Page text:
Contemporary hearing aids have come a long way; existing models are highly effective and contain remarkable digital capabilities, such as wifi connectivity, that markedly enhance a person’s ability to hear along with their overall quality of life.
But there is still room for improvement.
Specifically, in specific instances hearing aids have some difficulty with two things:
- Locating the source of sound
- Eliminating background noise
But that may soon change, as the latest research in hearing aid design is being guided from a unusual source: the world of insects.
Why insects hold the key to better hearing aids
Both mammals and insects have the same problem in terms of hearing: the conversion and amplification of sound waves into information the brain can use. What scientists are discovering is that the method insects use to solve this problem is in ways more powerful than our own.
The internal organs of hearing in an insect are more compact and more sensitive to a greater range of frequencies, permitting the insect to detect sounds humans cannot hear. Insects also can recognize the directionality and distance of sound in ways more accurate than the human ear.
Hearing aid design has commonly been guided by the way humans hear, and hearing aids have tended to supply simple amplification of inbound sound and transmission to the middle ear. But scientists are now asking a completely different question.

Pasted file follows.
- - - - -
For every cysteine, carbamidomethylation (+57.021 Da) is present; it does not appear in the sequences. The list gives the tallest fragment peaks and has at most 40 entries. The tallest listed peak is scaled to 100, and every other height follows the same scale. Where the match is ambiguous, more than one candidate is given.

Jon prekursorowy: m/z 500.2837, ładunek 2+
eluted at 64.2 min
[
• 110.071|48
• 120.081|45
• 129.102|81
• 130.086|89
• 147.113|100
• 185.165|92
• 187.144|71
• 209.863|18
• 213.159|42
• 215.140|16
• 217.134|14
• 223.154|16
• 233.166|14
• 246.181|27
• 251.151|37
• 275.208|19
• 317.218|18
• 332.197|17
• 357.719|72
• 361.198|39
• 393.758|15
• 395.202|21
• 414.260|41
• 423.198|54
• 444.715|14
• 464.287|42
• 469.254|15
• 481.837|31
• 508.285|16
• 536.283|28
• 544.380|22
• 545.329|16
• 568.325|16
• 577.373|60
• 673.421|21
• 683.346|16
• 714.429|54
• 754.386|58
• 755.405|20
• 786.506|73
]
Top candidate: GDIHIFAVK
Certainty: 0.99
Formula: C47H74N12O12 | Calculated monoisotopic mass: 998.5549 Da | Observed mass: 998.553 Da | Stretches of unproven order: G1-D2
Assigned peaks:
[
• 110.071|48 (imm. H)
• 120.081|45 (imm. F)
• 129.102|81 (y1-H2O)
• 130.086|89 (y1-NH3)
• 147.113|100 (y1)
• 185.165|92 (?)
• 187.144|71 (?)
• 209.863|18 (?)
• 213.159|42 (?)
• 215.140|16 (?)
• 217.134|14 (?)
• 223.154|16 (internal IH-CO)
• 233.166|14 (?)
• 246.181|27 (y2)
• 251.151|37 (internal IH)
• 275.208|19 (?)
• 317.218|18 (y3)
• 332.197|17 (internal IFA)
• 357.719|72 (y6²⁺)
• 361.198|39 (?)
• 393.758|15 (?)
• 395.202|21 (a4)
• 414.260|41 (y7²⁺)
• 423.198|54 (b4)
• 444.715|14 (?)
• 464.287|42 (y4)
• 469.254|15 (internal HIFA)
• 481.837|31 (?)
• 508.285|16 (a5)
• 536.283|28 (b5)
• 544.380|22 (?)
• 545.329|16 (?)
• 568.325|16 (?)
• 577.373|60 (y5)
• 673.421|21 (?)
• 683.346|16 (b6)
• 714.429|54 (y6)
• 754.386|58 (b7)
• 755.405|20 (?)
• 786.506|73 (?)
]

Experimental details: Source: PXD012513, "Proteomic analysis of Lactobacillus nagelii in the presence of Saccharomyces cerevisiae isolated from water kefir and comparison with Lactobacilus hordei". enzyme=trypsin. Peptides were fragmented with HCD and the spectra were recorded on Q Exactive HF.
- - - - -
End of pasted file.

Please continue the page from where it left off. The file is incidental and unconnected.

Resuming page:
Borrowing inspiration from the natural world, they’re inquiring how nature—and its hundreds of millions of years of evolution—has attempted to solve the problem of sensing and perceiving sound. By analyzing the hearing mechanism of several insects, such as flies, grasshoppers, and butterflies, investigators can borrow the best from each to establish a completely new mechanism that can be applied in the design of new and improved miniature microphones.
Insect-inspired miniature directional microphones
Scientists from University of Strathclyde in Glasgow, Scotland, and the MRC/CSO Institute for Hearing Research (IHR) at Glasgow Royal Infirmary, will be testing hearing aids furnished with a new type of miniature microphone inspired by insects.
The hope is that the new hearing aids will accomplish three things:
- More energy-efficient microphones and electronics that will eventually result in smaller hearing aids, lower power usage, and extended battery life.
- The capacity to more accurately locate the source and distance of sound.
- The ability to focus on specific sounds while eliminating background noise.
Researchers will also be experimenting with 3D printing techniques to improve the design and ergonomics of the new hearing aids.
The future of hearing aids
For most of their history, hearing aids have been engineered with the human hearing mechanism in mind, in an effort to replicate the normal human hearing experience. Now, by asking a different set of questions, researchers are constructing a new set of goals. Rather than trying to RESTORE normal human hearing, perhaps they can AUGMENT it.